I'm sure many of you face the same challenge as I do - your Astro Photo data are starting to take up a lot of space on your various hard drives. Besides the storage space issue, developing an effective backup plan is difficult due to the extremely large volumes of data involved. Even though I clean out a lot of the intermediate processing files when I finish a project, just the raw LRGB frames, plus calibration frames, narrowband, etc, can easily add up to many gigabytes of data in a single project.
I back up everything to a Time Machine drive on my iMac, plus once in a while I copy everything to a portable hard drive that I take offsite. For a backup to be truly effective, you need multiple copies on multiple devices, with at least one of them offsite in case of a disaster like fire, earthquake, or meteor strike.
I've experimented with cloud storage, but Dropbox is fairly expensive for large data volumes, and until now I haven't been satisfied with any of the other cloud storage solutions. Recently, however, Amazon announced their Glacier storage product, which is specifically designed for long term, low cost, infrequent access data backup.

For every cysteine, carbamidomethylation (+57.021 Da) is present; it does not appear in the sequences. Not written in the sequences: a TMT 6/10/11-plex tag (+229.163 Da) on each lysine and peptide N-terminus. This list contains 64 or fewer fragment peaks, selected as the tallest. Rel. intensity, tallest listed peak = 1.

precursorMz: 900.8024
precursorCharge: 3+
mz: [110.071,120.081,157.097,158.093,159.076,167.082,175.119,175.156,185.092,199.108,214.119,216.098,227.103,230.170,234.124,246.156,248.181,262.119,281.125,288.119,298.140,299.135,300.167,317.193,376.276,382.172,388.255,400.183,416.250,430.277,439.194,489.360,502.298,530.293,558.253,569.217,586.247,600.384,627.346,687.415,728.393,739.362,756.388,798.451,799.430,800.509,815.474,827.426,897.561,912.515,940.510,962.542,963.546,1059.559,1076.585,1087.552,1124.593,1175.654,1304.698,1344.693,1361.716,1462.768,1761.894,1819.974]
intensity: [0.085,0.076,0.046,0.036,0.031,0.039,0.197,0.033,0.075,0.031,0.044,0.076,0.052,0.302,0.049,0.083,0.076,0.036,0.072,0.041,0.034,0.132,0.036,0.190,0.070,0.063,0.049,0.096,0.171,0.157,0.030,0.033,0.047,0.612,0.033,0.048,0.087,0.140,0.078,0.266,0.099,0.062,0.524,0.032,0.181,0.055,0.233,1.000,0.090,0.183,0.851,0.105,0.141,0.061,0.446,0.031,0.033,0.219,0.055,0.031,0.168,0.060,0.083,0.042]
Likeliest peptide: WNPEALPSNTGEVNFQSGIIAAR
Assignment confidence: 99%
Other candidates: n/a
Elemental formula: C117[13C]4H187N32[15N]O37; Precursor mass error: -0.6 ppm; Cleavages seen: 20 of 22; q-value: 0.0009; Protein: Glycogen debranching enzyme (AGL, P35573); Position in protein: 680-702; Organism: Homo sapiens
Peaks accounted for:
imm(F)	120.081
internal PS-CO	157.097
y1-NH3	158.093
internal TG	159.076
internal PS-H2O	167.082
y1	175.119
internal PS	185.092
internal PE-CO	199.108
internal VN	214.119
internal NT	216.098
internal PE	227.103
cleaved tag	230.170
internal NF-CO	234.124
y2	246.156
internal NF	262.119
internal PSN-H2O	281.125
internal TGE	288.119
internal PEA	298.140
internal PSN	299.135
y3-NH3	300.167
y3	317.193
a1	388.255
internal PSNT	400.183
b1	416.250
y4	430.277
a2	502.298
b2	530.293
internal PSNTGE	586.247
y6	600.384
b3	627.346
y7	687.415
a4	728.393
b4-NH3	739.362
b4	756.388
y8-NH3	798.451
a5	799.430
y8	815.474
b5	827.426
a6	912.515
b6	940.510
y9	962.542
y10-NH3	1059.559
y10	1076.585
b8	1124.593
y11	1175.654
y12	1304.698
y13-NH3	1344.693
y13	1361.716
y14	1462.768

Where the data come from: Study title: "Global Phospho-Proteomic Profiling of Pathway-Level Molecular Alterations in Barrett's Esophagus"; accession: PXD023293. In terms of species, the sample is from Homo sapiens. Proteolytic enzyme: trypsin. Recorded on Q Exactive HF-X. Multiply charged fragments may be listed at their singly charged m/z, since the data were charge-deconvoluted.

How low cost? How about $0.01 per GB per month- yes, a penny a month per GB. So far, I've uploaded about 100GB to Glacier, so that's costing me $1 per month. It's redundantly stored at Amazon, and I have no worries that Amazon won't still be around in a few years. There are a couple of downsides however:
Number 1 - Glacier has only an API access through Amazon Web Services (AWS). However, there are starting to be really good backup software apps that can access Glacier for you. I'm using a product called Arq from Haystack Software. It's $29, with a simple interface, and seems very robust. It's Mac only, but I'm sure there are equivalent Windows products around.
Number 2 - Retrieval access can take a day or so - it really is designed for remote long term storage that you won't need to access very often. In addition, there are actually penalties for uploading and then deleting data a few days later. The entire pricing structure is a bit strange, but if you're interested, check out the pricing page on Amazon. For my purposes, I probably won't ever need to retrieve any of the data except in unusual circumstances, so it fulfills my need for a different device/offsite backup.